But the relief is short-lived when Eduardo learns he is being sued for plagiarism by D’Annunzio. With nearly all of Italy’s literati on the tragedist’s side, ready to testify on his behalf, it seems the deck is stacked against “The King of Laughter.” And so, as the first historic copyright lawsuit in Italy begins, Eduardo faces not only the courtroom trial that may end his career, but numerous trials in his family life as well. It will take the performance of a lifetime to persuade an Italian court of his own innocence and the integrity of his artistry as a parodist.

Eduardo (Toni Servillo) pleads with the courtroom audience.
Eduardo (Toni Servillo) pleads his case. Photo: courtesy Film Movement.

What director Martone (The Mayor of Rione Sanita) and co-writer Ippolita di Majo have created with the script is something special indeed. On the face of it, a century-old plagiarism trial would not, on its own, necessarily seem to make for promising cinema. But to begin, the script for The King of Laughter adroitly focuses keenly on their charming, flawed, and complex protagonist, especially at a pivotal moment in his life and art. The charges of plagiarism Eduardo Scarpetta faces threaten not only his livelihood but his very artistry: in order to defend himself, Eduardo must debase himself and acknowledge that his own productions are little more than base parodies of a superior artist’s great works. A scene where Eduardo learns from his lawyer of a defense strategy that will likely clear him by acknowledging the inferiority of his own artistry illustrates just how even acquittal will prove injurious.

And as Eduardo, a man whose ego is matched only by his ability to impregnate, whose rapturous audiences have instilled in him a need to perform, the veteran actor Toni Servillo, a longtime collaborator of Martone’s, is sublime. The script requires that the character’s actions often be questionable, but his intentions honorable. With his wide-open eyes, sallow gape, and middle-age paunch, Servillo is perfectly cast as a physical comedian able to bring audiences to tears of laughter, but he is also able to imbue his character with a pathos that enriches the film. Surprisingly even most of the supporting characters are drawn in ways that make them three-dimensional, far more than mere plot devices.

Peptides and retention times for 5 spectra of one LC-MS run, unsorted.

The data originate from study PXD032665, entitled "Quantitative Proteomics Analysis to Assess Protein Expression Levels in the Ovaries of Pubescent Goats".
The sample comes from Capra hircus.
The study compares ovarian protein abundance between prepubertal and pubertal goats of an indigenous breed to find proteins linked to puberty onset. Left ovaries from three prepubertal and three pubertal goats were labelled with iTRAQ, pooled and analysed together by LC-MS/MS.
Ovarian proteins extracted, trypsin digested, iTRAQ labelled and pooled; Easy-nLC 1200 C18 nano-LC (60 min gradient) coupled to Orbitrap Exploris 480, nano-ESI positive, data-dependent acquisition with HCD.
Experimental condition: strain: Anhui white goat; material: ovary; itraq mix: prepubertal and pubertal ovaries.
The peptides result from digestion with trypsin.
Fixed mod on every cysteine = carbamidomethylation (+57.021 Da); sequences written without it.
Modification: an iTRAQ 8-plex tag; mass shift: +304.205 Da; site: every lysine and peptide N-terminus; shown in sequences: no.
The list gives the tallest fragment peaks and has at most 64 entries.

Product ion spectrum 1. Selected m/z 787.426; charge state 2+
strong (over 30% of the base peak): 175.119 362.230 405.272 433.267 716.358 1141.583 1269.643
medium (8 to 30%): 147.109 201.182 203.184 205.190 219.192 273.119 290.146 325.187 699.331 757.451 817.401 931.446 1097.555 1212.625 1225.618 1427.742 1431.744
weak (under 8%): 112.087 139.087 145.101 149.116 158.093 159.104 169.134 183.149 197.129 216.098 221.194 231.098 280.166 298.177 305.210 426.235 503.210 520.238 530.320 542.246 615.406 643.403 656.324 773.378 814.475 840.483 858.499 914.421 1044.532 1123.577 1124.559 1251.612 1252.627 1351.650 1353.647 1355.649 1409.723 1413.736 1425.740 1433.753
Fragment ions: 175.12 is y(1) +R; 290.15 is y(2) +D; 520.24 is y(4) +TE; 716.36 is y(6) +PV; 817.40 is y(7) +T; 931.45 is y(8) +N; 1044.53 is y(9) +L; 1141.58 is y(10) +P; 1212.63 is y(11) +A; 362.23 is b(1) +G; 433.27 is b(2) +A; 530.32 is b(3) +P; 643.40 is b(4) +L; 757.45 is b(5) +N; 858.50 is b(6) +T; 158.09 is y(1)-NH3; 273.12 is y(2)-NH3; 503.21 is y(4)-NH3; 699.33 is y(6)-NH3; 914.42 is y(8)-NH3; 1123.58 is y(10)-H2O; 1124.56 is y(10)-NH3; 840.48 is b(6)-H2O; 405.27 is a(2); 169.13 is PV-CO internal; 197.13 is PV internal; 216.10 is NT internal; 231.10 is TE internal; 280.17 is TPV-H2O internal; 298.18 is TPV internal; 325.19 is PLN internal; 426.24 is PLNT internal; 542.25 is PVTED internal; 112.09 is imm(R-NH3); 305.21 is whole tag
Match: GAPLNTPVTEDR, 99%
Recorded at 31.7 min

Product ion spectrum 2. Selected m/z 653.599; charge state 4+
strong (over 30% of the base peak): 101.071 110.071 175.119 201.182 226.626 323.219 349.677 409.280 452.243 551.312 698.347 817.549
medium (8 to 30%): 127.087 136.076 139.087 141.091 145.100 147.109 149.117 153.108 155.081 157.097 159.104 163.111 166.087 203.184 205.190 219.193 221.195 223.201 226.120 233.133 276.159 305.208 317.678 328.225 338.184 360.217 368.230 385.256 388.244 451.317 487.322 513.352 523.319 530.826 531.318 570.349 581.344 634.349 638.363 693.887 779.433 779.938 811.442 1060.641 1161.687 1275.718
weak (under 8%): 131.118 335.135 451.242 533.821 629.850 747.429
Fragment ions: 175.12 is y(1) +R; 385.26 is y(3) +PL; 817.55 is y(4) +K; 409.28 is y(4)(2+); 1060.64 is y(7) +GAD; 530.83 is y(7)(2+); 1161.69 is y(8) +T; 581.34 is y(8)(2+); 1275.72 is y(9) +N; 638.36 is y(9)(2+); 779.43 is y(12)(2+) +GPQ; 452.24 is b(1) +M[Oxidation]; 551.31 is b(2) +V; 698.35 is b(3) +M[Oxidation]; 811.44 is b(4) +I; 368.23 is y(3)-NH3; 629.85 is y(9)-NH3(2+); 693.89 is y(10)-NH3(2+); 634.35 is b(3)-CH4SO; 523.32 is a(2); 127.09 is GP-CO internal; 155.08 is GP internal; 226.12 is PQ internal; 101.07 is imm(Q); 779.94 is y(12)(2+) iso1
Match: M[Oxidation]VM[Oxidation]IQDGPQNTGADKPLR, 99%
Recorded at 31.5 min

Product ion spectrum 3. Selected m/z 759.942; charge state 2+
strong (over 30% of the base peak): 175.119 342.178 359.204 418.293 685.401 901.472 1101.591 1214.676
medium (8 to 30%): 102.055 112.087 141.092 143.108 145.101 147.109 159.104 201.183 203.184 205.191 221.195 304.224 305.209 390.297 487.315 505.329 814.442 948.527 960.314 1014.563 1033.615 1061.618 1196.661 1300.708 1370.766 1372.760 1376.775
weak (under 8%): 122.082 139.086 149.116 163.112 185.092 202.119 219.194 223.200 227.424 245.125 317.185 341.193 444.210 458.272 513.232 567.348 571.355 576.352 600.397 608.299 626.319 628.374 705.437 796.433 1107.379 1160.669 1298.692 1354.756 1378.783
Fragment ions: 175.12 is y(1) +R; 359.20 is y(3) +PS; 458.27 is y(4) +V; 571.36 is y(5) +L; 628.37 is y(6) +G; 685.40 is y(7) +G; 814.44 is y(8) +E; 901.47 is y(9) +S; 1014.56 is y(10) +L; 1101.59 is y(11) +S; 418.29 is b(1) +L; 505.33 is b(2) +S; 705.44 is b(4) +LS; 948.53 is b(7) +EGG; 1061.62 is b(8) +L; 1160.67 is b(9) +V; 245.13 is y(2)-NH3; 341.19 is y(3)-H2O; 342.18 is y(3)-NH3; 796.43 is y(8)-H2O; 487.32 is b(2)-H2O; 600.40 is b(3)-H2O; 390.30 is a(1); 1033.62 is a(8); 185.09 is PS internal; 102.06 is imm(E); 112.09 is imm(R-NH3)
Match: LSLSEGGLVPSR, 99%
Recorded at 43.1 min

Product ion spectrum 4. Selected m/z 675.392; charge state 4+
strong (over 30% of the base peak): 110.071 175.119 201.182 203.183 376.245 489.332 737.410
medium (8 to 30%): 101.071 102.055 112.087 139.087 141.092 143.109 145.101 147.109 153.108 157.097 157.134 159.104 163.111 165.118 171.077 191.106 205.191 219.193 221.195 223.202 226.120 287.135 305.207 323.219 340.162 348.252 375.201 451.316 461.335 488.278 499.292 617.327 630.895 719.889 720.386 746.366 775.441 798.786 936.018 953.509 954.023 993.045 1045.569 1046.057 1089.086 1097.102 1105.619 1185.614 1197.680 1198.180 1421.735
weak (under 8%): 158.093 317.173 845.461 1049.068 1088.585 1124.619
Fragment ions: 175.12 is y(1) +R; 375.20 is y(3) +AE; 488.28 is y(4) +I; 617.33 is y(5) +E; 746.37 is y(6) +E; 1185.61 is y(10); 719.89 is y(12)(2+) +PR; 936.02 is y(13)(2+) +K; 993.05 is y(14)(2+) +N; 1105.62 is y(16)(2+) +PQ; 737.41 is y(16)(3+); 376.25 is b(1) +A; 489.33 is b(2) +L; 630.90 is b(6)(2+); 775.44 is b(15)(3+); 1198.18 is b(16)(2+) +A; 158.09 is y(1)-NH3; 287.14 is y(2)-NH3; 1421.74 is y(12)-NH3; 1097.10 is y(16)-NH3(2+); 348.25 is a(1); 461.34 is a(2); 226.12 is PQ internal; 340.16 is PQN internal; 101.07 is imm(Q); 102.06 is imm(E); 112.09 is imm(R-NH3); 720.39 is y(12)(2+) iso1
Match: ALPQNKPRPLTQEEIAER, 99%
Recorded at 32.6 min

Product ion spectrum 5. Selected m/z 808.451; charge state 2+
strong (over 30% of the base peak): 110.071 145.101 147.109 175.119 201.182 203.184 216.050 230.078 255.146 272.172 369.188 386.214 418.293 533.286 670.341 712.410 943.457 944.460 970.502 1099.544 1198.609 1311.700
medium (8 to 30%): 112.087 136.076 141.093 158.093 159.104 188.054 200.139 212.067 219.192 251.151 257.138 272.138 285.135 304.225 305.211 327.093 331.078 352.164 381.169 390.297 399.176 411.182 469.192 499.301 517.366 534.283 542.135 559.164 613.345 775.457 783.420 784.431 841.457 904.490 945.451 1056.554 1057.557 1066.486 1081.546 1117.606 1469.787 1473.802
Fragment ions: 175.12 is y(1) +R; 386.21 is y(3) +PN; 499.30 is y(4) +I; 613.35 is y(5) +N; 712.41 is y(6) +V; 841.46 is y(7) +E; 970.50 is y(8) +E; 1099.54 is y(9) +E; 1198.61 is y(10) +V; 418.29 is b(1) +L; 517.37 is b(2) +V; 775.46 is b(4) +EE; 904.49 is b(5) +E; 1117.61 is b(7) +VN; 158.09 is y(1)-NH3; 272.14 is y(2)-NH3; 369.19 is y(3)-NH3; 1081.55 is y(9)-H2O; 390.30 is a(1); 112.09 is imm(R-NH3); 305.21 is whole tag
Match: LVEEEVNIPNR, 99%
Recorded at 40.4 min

A staged photo of the Scarpetta theatrical troupe.
Eduardo Scarpetta and his troupe. Photo: courtesy Film Movement.

That, though, requires several scenes less than crucial to the resolution of the central conflicts, and so at times The King of Laughter may flag. But never for too long: once Servillo as Eduardo gains the opportunity to perform, in front of an audience, even such a skeptical one as the courtroom in his plagiarism case, the film jumps quickly back to life.

And throughout, the lavish, loving set and costume design brings the theater of the Neapolitan Belle Époque back to life. So too does Renato Berta’s elegant cinematography: though the film is, in some ways, a biopic of a man who for a time reigned as “The King of Laughter” in early twentieth-century Italy, its mise-en-scène adopts the handsomely-lit, carefully-crafted, subtly-shot, and invisibly-edited style of classical cinema. Its intentions are less to detail the logistics of the famous 1904 case plagiarism case largely excepting parody than to craft, in intimate detail, the rich and garrulous story of a man whose greatest strengths belie his greatest frailty.

The King of Laughter debuts on North American streaming services Nov. 25, 2022.

Written by J Paul Johnson

J Paul Johnson is Publisher of Film Obsessive. A professor emeritus of film studies and an avid cinephile, collector, and curator, his interests range from classical Hollywood melodrama and genre films to world and independent cinemas and documentary.